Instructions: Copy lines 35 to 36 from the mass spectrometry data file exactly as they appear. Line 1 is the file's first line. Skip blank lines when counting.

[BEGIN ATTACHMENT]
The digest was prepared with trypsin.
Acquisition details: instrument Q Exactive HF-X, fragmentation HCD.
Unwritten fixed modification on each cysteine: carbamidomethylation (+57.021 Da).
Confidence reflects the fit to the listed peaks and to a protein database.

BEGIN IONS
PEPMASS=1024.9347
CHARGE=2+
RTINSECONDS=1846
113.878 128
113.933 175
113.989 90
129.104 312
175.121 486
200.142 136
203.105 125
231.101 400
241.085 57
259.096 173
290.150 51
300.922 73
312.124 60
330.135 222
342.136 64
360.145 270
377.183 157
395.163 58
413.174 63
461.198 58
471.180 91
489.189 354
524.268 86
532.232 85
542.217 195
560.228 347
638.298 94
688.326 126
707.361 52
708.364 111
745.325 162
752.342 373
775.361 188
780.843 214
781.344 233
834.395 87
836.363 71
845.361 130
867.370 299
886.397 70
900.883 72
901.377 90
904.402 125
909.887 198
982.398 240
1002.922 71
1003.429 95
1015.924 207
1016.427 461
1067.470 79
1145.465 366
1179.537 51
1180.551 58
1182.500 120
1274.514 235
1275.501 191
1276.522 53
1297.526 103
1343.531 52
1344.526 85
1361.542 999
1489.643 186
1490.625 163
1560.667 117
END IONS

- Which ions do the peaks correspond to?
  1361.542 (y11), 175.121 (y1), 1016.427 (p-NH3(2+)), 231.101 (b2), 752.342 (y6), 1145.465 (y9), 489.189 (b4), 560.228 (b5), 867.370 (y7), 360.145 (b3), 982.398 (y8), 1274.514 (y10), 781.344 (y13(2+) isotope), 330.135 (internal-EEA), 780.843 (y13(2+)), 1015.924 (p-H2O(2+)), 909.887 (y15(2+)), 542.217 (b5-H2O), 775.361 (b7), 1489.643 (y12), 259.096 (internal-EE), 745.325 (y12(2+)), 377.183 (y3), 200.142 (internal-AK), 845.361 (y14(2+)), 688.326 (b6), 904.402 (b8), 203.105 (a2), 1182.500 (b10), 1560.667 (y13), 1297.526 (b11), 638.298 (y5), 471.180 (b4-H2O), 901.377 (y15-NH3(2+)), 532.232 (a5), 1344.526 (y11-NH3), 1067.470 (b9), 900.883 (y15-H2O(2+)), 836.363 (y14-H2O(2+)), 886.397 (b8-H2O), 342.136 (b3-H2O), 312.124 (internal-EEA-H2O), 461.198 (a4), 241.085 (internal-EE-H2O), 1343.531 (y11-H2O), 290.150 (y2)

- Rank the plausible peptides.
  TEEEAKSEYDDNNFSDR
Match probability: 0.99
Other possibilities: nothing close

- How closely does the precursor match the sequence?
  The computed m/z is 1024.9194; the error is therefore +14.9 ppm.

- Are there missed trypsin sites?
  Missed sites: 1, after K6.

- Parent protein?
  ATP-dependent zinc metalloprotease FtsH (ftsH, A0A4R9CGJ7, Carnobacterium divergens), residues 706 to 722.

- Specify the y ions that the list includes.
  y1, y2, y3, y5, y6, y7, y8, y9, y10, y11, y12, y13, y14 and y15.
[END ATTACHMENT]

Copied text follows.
638.298 94
688.326 126